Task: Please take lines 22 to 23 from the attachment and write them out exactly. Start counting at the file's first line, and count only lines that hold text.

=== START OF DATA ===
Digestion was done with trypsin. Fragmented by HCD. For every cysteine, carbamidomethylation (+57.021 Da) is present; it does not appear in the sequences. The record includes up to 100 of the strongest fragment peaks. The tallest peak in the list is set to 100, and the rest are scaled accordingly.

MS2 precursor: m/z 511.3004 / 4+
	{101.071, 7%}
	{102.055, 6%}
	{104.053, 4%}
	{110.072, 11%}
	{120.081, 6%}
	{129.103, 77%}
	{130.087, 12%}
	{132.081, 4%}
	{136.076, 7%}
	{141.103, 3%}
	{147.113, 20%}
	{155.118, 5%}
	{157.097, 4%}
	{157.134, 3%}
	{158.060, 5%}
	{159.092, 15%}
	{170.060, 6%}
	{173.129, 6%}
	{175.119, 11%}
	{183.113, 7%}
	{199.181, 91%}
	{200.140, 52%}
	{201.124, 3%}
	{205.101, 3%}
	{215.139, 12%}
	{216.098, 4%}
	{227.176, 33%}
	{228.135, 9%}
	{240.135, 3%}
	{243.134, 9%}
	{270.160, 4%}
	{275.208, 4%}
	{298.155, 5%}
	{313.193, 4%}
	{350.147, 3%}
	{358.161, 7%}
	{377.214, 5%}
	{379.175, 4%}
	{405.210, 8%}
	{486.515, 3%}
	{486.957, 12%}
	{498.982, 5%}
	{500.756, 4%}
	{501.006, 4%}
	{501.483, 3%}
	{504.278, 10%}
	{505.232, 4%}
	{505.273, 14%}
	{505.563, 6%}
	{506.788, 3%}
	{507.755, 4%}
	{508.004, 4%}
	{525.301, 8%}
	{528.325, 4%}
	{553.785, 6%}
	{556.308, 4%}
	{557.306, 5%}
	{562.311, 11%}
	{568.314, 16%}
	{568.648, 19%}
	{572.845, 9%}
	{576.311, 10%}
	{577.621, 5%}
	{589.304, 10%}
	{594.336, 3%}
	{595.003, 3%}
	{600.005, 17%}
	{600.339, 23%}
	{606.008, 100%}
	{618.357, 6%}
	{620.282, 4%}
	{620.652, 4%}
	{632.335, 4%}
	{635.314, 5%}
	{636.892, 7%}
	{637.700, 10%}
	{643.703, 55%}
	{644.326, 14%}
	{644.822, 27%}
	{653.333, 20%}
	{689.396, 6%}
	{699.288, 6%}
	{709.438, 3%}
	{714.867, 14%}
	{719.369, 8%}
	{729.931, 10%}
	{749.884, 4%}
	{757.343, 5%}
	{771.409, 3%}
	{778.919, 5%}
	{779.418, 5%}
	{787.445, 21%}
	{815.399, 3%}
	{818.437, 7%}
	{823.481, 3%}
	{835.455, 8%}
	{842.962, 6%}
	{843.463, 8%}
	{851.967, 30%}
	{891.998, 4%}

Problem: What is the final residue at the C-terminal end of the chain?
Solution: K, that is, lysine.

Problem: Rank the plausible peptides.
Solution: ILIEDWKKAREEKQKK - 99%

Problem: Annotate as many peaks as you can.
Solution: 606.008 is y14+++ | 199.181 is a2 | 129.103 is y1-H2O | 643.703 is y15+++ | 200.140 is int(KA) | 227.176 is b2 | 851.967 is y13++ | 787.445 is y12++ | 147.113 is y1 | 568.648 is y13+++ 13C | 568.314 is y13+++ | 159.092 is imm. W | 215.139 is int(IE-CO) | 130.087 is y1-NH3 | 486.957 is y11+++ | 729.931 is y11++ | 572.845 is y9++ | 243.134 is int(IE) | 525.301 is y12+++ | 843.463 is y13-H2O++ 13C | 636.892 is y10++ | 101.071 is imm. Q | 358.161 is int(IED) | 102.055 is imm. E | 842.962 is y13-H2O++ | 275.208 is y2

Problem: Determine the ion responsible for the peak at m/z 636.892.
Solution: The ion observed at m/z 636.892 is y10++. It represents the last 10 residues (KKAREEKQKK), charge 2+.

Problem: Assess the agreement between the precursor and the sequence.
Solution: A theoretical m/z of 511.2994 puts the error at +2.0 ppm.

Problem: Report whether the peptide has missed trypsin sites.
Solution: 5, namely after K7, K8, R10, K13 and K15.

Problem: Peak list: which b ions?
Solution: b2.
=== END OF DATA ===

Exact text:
	{183.113, 7%}
	{199.181, 91%}